This study aimed to address knowledge gaps about post-traumatic stress disorder (PTSD) in mid-age and older adults, with particular attention to the relationship of PTSD with nutrition and with ethnicity and immigrant status.
Binary logistic regression analysis of weighted comprehensive cohort data from the baseline Canadian Longitudinal Study on Aging (CLSA; n = 27,211) was conducted using the four-item Primary Care-PTSD tool (outcome) and immigrant status by ethnicity (Canadian-born white, Canadian-born minority, immigrant white, immigrant minority). Covariates included various social, economic, nutrition and health-related variables.
After controlling for socioeconomic and health variables, immigrants from minority groups had significantly higher odds of PTSD compared to their Canadian-born counterparts, whereas white immigrants had lower odds of PTSD. These relationships were significantly robust across seven cluster-based regression models.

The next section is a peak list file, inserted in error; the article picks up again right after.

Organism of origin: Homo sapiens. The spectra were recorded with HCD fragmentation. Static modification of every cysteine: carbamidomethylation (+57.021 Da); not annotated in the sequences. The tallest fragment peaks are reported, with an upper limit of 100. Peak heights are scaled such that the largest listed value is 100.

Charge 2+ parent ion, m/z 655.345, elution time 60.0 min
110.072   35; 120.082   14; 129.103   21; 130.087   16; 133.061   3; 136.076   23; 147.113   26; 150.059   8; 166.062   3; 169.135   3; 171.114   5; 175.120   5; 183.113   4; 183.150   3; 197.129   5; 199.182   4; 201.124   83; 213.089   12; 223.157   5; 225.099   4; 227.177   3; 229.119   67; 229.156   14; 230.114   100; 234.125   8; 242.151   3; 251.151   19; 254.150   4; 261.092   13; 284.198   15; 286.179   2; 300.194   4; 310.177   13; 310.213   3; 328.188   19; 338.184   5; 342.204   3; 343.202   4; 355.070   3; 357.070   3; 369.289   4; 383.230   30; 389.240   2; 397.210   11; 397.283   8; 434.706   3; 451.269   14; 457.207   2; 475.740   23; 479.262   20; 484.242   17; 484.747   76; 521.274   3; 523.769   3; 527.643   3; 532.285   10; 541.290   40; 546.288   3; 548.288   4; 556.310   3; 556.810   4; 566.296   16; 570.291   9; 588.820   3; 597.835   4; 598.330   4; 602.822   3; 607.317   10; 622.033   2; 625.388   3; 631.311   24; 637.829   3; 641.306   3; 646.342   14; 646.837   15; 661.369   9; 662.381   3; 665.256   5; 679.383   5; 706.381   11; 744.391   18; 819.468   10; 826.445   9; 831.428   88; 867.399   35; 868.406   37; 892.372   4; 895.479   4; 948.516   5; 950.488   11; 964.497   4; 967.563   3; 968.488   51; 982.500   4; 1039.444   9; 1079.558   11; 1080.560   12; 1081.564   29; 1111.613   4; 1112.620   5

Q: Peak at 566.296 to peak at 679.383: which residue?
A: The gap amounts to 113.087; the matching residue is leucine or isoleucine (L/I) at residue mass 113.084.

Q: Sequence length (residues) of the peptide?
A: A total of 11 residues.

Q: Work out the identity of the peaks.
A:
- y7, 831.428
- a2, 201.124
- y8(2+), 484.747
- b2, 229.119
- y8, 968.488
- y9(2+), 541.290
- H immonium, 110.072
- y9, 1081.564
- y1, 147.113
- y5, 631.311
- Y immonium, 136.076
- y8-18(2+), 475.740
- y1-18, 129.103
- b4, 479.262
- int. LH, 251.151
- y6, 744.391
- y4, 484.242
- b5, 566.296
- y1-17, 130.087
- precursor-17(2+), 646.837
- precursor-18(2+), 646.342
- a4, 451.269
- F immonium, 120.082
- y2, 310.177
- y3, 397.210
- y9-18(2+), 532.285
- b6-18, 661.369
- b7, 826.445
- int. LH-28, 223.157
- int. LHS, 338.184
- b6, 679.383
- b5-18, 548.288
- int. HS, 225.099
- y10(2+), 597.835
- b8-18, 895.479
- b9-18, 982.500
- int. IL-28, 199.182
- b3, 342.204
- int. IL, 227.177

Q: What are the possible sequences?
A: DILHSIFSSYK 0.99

After adjusting for ethnicity/immigrant status, the odds of PTSD were higher among those earning lower household incomes, widowed, divorced, or separated respondents, ever smokers, and those who had multi-morbidities, chronic pain, high nutritional risk, or who reported daily consumptions of pastries, pulses and nuts, or chocolate. Conversely, those 55 years and over, who had high waist-to-height ratio, or who consumed 2–3 fiber sources daily had significantly lower odds of PTSD.
Interventions aimed at managing PTSD in mid-age and older adults should consider ethnicity, immigrant status, as well as socioeconomic, health, and nutrition status.